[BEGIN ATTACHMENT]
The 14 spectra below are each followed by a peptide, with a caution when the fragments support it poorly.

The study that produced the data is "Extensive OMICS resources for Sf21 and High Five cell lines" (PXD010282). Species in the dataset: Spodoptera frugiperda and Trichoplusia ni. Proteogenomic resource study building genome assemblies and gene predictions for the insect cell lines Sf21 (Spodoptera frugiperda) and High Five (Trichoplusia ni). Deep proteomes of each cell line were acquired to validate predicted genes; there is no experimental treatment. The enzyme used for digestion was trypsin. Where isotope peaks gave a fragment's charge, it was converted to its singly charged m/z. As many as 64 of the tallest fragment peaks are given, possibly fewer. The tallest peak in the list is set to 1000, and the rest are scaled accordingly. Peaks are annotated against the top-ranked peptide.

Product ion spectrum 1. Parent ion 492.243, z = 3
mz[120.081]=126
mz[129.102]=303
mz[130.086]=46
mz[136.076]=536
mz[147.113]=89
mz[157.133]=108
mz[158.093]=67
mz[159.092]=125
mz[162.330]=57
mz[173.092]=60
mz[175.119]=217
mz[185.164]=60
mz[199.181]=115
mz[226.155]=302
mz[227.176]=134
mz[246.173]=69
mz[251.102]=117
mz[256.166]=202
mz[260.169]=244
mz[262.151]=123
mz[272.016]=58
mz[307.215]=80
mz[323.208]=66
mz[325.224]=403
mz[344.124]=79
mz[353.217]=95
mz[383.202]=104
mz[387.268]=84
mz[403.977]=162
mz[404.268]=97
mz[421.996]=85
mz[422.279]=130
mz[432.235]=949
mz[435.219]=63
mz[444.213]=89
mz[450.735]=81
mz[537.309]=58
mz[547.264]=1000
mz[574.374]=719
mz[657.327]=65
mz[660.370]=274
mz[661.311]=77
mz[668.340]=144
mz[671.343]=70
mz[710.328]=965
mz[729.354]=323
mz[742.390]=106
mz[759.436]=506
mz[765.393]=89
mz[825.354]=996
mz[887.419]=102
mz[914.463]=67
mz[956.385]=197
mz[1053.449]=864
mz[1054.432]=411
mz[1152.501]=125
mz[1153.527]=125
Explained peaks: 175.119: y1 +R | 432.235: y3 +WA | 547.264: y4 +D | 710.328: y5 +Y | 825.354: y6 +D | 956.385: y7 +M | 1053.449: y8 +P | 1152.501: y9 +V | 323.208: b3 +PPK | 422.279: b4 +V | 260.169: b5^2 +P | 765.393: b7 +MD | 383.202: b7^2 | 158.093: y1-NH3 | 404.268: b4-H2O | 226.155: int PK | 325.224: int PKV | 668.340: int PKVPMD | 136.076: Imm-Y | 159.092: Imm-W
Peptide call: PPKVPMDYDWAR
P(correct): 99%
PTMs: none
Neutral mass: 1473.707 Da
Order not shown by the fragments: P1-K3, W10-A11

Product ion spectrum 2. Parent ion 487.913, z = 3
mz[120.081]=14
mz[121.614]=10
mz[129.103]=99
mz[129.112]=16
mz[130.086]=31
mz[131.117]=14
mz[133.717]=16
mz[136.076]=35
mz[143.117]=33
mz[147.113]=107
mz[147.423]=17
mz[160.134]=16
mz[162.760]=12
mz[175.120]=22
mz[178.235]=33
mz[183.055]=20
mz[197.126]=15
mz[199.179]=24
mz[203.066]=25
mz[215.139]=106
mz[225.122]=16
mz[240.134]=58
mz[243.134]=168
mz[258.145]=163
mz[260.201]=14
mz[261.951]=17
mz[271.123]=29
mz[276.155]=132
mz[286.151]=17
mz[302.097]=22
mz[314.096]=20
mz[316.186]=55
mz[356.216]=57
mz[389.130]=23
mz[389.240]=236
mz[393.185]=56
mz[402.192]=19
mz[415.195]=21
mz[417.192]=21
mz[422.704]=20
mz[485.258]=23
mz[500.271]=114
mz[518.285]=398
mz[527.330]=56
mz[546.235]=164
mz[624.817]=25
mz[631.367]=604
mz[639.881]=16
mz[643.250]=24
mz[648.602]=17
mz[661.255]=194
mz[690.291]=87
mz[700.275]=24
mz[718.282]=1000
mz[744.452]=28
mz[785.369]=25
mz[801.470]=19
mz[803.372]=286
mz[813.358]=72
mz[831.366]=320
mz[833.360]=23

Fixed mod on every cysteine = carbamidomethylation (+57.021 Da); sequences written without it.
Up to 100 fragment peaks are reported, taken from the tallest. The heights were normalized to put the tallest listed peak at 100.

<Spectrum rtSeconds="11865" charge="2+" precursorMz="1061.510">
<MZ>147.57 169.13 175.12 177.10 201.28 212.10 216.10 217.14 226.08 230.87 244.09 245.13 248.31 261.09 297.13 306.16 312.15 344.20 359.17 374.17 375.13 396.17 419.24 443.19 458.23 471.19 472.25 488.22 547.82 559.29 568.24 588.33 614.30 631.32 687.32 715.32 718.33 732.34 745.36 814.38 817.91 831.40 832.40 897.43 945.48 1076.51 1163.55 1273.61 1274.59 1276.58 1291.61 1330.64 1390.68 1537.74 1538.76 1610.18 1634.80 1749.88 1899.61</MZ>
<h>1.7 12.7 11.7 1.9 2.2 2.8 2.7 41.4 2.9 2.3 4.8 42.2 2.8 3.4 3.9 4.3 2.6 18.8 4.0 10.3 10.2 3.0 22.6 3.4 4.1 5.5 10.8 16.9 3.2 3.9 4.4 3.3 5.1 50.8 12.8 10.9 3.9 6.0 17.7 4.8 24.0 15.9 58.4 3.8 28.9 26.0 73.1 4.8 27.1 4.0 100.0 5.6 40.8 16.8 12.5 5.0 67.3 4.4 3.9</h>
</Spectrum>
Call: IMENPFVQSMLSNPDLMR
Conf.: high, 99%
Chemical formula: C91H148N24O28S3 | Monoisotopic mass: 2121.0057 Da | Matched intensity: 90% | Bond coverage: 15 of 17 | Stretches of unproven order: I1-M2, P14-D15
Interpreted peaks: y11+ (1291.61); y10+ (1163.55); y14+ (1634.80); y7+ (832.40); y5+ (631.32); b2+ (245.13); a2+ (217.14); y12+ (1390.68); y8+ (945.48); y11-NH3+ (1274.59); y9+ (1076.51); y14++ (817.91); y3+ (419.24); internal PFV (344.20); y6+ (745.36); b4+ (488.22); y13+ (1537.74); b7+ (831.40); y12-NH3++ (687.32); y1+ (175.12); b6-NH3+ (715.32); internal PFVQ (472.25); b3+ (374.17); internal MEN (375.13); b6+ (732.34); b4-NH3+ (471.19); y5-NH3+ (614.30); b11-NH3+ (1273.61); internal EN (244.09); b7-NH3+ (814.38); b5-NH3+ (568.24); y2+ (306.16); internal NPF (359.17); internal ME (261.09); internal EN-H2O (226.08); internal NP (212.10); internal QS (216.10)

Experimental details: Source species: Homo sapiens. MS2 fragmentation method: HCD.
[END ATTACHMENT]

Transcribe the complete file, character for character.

The 14 spectra below are each followed by a peptide, with a caution when the fragments support it poorly.

The study that produced the data is "Extensive OMICS resources for Sf21 and High Five cell lines" (PXD010282). Species in the dataset: Spodoptera frugiperda and Trichoplusia ni. Proteogenomic resource study building genome assemblies and gene predictions for the insect cell lines Sf21 (Spodoptera frugiperda) and High Five (Trichoplusia ni). Deep proteomes of each cell line were acquired to validate predicted genes; there is no experimental treatment. The enzyme used for digestion was trypsin. Where isotope peaks gave a fragment's charge, it was converted to its singly charged m/z. As many as 64 of the tallest fragment peaks are given, possibly fewer. The tallest peak in the list is set to 1000, and the rest are scaled accordingly. Peaks are annotated against the top-ranked peptide.

Product ion spectrum 1. Parent ion 492.243, z = 3
mz[120.081]=126
mz[129.102]=303
mz[130.086]=46
mz[136.076]=536
mz[147.113]=89
mz[157.133]=108
mz[158.093]=67
mz[159.092]=125
mz[162.330]=57
mz[173.092]=60
mz[175.119]=217
mz[185.164]=60
mz[199.181]=115
mz[226.155]=302
mz[227.176]=134
mz[246.173]=69
mz[251.102]=117
mz[256.166]=202
mz[260.169]=244
mz[262.151]=123
mz[272.016]=58
mz[307.215]=80
mz[323.208]=66
mz[325.224]=403
mz[344.124]=79
mz[353.217]=95
mz[383.202]=104
mz[387.268]=84
mz[403.977]=162
mz[404.268]=97
mz[421.996]=85
mz[422.279]=130
mz[432.235]=949
mz[435.219]=63
mz[444.213]=89
mz[450.735]=81
mz[537.309]=58
mz[547.264]=1000
mz[574.374]=719
mz[657.327]=65
mz[660.370]=274
mz[661.311]=77
mz[668.340]=144
mz[671.343]=70
mz[710.328]=965
mz[729.354]=323
mz[742.390]=106
mz[759.436]=506
mz[765.393]=89
mz[825.354]=996
mz[887.419]=102
mz[914.463]=67
mz[956.385]=197
mz[1053.449]=864
mz[1054.432]=411
mz[1152.501]=125
mz[1153.527]=125
Explained peaks: 175.119: y1 +R | 432.235: y3 +WA | 547.264: y4 +D | 710.328: y5 +Y | 825.354: y6 +D | 956.385: y7 +M | 1053.449: y8 +P | 1152.501: y9 +V | 323.208: b3 +PPK | 422.279: b4 +V | 260.169: b5^2 +P | 765.393: b7 +MD | 383.202: b7^2 | 158.093: y1-NH3 | 404.268: b4-H2O | 226.155: int PK | 325.224: int PKV | 668.340: int PKVPMD | 136.076: Imm-Y | 159.092: Imm-W
Peptide call: PPKVPMDYDWAR
P(correct): 99%
PTMs: none
Neutral mass: 1473.707 Da
Order not shown by the fragments: P1-K3, W10-A11

Product ion spectrum 2. Parent ion 487.913, z = 3
mz[120.081]=14
mz[121.614]=10
mz[129.103]=99
mz[129.112]=16
mz[130.086]=31
mz[131.117]=14
mz[133.717]=16
mz[136.076]=35
mz[143.117]=33
mz[147.113]=107
mz[147.423]=17
mz[160.134]=16
mz[162.760]=12
mz[175.120]=22
mz[178.235]=33
mz[183.055]=20
mz[197.126]=15
mz[199.179]=24
mz[203.066]=25
mz[215.139]=106
mz[225.122]=16
mz[240.134]=58
mz[243.134]=168
mz[258.145]=163
mz[260.201]=14
mz[261.951]=17
mz[271.123]=29
mz[276.155]=132
mz[286.151]=17
mz[302.097]=22
mz[314.096]=20
mz[316.186]=55
mz[356.216]=57
mz[389.130]=23
mz[389.240]=236
mz[393.185]=56
mz[402.192]=19
mz[415.195]=21
mz[417.192]=21
mz[422.704]=20
mz[485.258]=23
mz[500.271]=114
mz[518.285]=398
mz[527.330]=56
mz[546.235]=164
mz[624.817]=25
mz[631.367]=604
mz[639.881]=16
mz[643.250]=24
mz[648.602]=17
mz[661.255]=194
mz[690.291]=87
mz[700.275]=24
mz[718.282]=1000
mz[744.452]=28
mz[785.369]=25
mz[801.470]=19
mz[803.372]=286
mz[813.358]=72
mz[831.366]=320
mz[833.360]=23

Fixed mod on every cysteine = carbamidomethylation (+57.021 Da); sequences written without it.
Up to 100 fragment peaks are reported, taken from the tallest. The heights were normalized to put the tallest listed peak at 100.

<Spectrum rtSeconds="11865" charge="2+" precursorMz="1061.510">
<MZ>147.57 169.13 175.12 177.10 201.28 212.10 216.10 217.14 226.08 230.87 244.09 245.13 248.31 261.09 297.13 306.16 312.15 344.20 359.17 374.17 375.13 396.17 419.24 443.19 458.23 471.19 472.25 488.22 547.82 559.29 568.24 588.33 614.30 631.32 687.32 715.32 718.33 732.34 745.36 814.38 817.91 831.40 832.40 897.43 945.48 1076.51 1163.55 1273.61 1274.59 1276.58 1291.61 1330.64 1390.68 1537.74 1538.76 1610.18 1634.80 1749.88 1899.61</MZ>
<h>1.7 12.7 11.7 1.9 2.2 2.8 2.7 41.4 2.9 2.3 4.8 42.2 2.8 3.4 3.9 4.3 2.6 18.8 4.0 10.3 10.2 3.0 22.6 3.4 4.1 5.5 10.8 16.9 3.2 3.9 4.4 3.3 5.1 50.8 12.8 10.9 3.9 6.0 17.7 4.8 24.0 15.9 58.4 3.8 28.9 26.0 73.1 4.8 27.1 4.0 100.0 5.6 40.8 16.8 12.5 5.0 67.3 4.4 3.9</h>
</Spectrum>
Call: IMENPFVQSMLSNPDLMR
Conf.: high, 99%
Chemical formula: C91H148N24O28S3 | Monoisotopic mass: 2121.0057 Da | Matched intensity: 90% | Bond coverage: 15 of 17 | Stretches of unproven order: I1-M2, P14-D15
Interpreted peaks: y11+ (1291.61); y10+ (1163.55); y14+ (1634.80); y7+ (832.40); y5+ (631.32); b2+ (245.13); a2+ (217.14); y12+ (1390.68); y8+ (945.48); y11-NH3+ (1274.59); y9+ (1076.51); y14++ (817.91); y3+ (419.24); internal PFV (344.20); y6+ (745.36); b4+ (488.22); y13+ (1537.74); b7+ (831.40); y12-NH3++ (687.32); y1+ (175.12); b6-NH3+ (715.32); internal PFVQ (472.25); b3+ (374.17); internal MEN (375.13); b6+ (732.34); b4-NH3+ (471.19); y5-NH3+ (614.30); b11-NH3+ (1273.61); internal EN (244.09); b7-NH3+ (814.38); b5-NH3+ (568.24); y2+ (306.16); internal NPF (359.17); internal ME (261.09); internal EN-H2O (226.08); internal NP (212.10); internal QS (216.10)

Experimental details: Source species: Homo sapiens. MS2 fragmentation method: HCD.